Four theories to explain Hillary's stunner.

Four theories to explain Hillary's stunner.

Four theories to explain Hillary's stunner.

A mostly political Weblog.
Jan. 9 2008 5:04 AM

Hillary Stuns--Four Theories

Bonus 5th Theory just added!

(Continued from Page 53)

Scandal MAD?Here's one way to look at Saturday's surprising campaign back-and-forth over undisclosed scandalous dark matter--all started by Robert Novak's column  claiming that Hillary "agents"** were "spreading the word" that she had "scandalous information" about Obama.

Until the Novak column, all the leading Dem candidates had semi-public potential scandal hanging over them--except Obama. Edwards had the Enquirer cheating story. Hillary had all the stories about her marriage and "Bill Clinton’s postpresidential sex life" referred to by an Obama aide in Marc Ambinder's recent Atlantic piece. Richardson ... well, rumors about Richardson were so rampant he felt compelled to defend against them before they actually surfaced. (He said, "I believe in the physical side of campaigning.") 

Now Obama is on notice that if he plays the Clinton marriage card, a scandal bomb might drop on him too--assuming there is a bomb to drop. It doesn't matter so much if Hillary actually has some goods on Obama as long as Obama thinks Hillary has some goods on him.

But here's a thought experiment: Suppose there are some goods to be had. And suppose that all the candidates know all the other candidate's scandals and have the capability to launch them in the press. Has Hillary achieved Mutually Assured Destruction, scandal-wise? I doubt it.

Remember that it's a three-way race. According to the current polls, Hillary's precarious position in Iowa requires that both Obama and Edwards remain strong opponents, splitting the anti-Clinton vote. Like an inexperienced karate initiate, she can take on all comers only if they attack in a precisely symmetrical formation.

But if Scandal Doomsday happens, and all the evil that lurks in the mud hatches out, the results will not be symmetrical. Suppose that what speculated about Obama is true. Would it sink him? I doubt it. The Bill and Hillary rumors you hear are also wildly unshocking, given their history--though they would have the multiplier effect of reminding people of that history.

But the Edwards allegation, if confirmed, would be devastating. Edwards has made his good character in the face of his wife's illness a central part of his campaign pitch.

If the Enquirer story pans out, you'd think he'd sink fast. Which would be terrible news for Hillary.

But if Obama and Hillary are hit with scandals and the Edwards story doesn't come out, that makes Edwards the big winner in the exchange. Which is also terrible for Hillary.

I think Sid may have his work cut out for him!

**--not "operatives"! A little Plame joke. 9:33 A.M. link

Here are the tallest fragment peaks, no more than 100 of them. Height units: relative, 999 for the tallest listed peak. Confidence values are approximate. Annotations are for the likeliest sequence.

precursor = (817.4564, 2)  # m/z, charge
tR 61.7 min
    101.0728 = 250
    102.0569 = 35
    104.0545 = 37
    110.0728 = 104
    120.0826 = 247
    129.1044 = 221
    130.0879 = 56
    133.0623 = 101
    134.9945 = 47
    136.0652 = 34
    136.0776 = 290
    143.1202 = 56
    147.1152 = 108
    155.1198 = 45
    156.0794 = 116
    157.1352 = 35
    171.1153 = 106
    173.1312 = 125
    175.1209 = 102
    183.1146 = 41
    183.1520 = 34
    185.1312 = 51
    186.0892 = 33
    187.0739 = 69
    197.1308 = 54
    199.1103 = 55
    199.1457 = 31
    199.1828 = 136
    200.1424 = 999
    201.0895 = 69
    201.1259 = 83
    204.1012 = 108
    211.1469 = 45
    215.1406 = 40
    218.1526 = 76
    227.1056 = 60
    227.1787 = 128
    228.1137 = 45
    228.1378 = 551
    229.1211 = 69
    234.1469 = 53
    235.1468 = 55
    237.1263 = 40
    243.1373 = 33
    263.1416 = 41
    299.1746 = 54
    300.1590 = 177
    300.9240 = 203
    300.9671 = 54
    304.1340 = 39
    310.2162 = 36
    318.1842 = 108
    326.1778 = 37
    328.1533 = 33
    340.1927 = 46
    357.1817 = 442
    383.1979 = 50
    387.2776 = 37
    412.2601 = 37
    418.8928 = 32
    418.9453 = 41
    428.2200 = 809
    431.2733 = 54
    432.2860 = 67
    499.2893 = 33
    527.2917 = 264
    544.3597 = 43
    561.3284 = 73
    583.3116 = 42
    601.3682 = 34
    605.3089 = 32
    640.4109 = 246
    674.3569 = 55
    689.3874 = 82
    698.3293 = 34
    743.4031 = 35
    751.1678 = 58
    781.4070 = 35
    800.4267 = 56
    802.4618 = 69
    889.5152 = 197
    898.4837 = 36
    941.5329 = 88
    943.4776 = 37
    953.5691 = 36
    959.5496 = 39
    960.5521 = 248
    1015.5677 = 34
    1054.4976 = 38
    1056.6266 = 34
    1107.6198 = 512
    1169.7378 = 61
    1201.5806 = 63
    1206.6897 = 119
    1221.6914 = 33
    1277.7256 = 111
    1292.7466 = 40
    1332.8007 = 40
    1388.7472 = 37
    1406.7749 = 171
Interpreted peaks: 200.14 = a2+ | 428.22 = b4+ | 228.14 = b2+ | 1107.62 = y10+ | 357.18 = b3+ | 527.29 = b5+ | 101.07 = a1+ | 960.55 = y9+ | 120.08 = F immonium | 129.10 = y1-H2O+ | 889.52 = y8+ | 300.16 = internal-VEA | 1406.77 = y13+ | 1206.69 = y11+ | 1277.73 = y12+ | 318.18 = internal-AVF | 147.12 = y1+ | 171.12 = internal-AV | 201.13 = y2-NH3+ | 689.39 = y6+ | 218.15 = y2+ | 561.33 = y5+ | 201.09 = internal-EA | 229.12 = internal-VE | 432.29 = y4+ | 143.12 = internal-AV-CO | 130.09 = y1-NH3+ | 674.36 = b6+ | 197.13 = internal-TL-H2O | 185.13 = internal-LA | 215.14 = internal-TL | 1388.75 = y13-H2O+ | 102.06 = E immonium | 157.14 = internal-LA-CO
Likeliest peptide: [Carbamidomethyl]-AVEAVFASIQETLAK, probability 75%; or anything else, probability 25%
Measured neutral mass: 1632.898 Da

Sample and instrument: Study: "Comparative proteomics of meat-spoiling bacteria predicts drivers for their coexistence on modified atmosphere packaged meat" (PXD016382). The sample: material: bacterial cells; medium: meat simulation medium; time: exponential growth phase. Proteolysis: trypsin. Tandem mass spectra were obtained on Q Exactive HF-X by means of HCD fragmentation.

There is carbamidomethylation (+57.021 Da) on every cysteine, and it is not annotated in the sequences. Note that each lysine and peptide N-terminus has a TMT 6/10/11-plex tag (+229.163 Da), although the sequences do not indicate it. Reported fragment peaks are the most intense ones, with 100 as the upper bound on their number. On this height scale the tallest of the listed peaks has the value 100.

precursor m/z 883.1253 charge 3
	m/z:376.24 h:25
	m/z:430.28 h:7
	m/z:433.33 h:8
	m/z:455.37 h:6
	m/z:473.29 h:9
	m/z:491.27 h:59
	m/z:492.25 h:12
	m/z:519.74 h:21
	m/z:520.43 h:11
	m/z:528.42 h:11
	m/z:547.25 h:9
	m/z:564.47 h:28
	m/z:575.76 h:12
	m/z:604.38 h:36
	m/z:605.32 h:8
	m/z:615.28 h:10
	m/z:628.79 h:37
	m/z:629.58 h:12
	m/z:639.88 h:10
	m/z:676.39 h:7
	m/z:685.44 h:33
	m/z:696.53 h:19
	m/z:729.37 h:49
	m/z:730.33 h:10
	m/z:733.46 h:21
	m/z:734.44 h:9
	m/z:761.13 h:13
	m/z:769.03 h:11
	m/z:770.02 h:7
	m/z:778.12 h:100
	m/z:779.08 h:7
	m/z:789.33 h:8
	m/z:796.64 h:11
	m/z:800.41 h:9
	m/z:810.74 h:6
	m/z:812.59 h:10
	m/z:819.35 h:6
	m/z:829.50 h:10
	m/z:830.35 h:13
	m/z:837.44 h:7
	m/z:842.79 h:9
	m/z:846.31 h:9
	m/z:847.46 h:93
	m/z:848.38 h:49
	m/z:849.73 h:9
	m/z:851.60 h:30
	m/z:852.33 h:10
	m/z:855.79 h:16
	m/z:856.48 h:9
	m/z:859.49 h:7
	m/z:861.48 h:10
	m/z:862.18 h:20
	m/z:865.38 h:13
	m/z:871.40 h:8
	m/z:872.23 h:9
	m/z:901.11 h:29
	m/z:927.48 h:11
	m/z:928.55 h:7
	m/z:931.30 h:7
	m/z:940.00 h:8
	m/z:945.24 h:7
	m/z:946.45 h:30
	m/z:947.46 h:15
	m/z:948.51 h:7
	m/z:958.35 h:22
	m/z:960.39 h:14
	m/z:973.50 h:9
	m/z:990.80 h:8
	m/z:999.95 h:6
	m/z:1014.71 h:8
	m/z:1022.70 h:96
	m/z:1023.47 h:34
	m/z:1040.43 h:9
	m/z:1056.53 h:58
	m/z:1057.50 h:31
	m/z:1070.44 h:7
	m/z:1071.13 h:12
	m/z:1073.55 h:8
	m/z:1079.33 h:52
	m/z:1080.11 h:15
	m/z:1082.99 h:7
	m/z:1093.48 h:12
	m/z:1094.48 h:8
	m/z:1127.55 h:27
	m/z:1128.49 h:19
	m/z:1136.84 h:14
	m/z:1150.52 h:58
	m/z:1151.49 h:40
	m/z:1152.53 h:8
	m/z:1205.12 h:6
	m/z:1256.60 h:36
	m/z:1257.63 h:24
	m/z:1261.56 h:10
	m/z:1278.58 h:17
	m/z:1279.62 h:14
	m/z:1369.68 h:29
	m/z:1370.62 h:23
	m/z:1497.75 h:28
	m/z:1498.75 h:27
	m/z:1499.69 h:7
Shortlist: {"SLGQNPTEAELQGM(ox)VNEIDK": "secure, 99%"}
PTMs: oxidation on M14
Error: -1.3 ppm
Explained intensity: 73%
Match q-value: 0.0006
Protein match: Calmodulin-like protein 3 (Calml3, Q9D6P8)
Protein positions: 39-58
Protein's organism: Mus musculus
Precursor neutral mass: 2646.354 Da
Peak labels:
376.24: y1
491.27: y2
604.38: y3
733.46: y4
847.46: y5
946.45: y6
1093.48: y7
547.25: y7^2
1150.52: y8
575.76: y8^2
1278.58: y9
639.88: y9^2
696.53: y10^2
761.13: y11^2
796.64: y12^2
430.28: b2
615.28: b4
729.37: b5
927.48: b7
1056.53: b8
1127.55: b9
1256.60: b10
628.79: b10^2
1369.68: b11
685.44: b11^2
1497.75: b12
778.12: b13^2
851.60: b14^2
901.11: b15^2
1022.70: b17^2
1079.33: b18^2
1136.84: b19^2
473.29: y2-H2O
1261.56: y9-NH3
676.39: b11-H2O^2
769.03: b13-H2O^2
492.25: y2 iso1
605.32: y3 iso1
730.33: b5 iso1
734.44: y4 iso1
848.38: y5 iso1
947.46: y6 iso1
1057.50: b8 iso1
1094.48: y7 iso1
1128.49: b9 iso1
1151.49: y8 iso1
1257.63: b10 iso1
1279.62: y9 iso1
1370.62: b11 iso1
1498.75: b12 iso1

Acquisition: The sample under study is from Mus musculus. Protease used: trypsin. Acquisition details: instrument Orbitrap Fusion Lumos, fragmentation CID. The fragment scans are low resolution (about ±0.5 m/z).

Saturday, November 17, 2007


Viva Triangulation, II: Alert reader D.J. emails to note a major virtue of "triangulation" I omitted:

[T]riangulation has involved somewhat more than what you say.  It seems to involve extracting, from each side, the most ridiculous and indefensible part of the position and saying that you are against that and a resolution ought to be achieved without it.   If done well, this does not really hurt the politician doing it because the issue so rejected is so ridiculous that, exposed and standing alone, that position is not defensible in the MSM or elsewhere. 

In the Democrats' stance on welfare, that was the position that welfare recipients should not have to work -- a position that, if forced to confront it, anyone with any sense rejected as nothing but a way of buying votes.  The Republicans' view that no money ought to be spent was equally ridiculous, given the long history of the nation's willingness to spend for it,  and purely ideological.  And the unions have exactly the same kind of position within their stance on education reform, which is that incompetent teachers should not be fired ...

Even if you publicly support the unions, again if you are forced to confront this particular issue it is hard to defend it in a public forum.  If a Clinton-like person were to triangulate on education he could easily say that, of course, teachers that can't hack it have to leave.  Can you imagine the press protesting that oh, no, incompetent teachers can't be fired?  [E.A.]

What he said. When solving a problem requires that a powerful interest group give up its most cherished demand, you won't solve the problem by finding "common ground," "bridge-building," or "compromise." If the "common ground" doesn't include the cherished demand, the interest group won't go along with the project. In order to break the impasse, it helps if a politician can subject the cherished demand to public scrutiny (i.e. ridicule). Turn it it into a liability. That's not finding "common ground." That's triangulatin'! Make the uncommon ground uninhabitable, and all of sudden a new "common" ground starts looking like home. ... When the interest group complains angrily that you are creating a "distraction," "smoke screen," or "scapegoat," you know you are making progress. ...

N.B.: In the 1984 Democratic primary, the issue that Gary Hart (triangulating) extracted and ridiculed Walter Mondale over was, in fact, the issue of firing incompetent teachers. Mondale finally got bludgeoned into admitting in so many words that yes, maybe they should be fired. ... Twenty-four years later, the Democratic candidates don't even dare bring up this core issue--sorry, I mean 'smokescreen.' Instead they half-squabble over the less central, less touchy issue of "merit pay." This is not progress. ... 8:19 P.M.


Putting the Sid Back in Inside Baseball--A Timeline: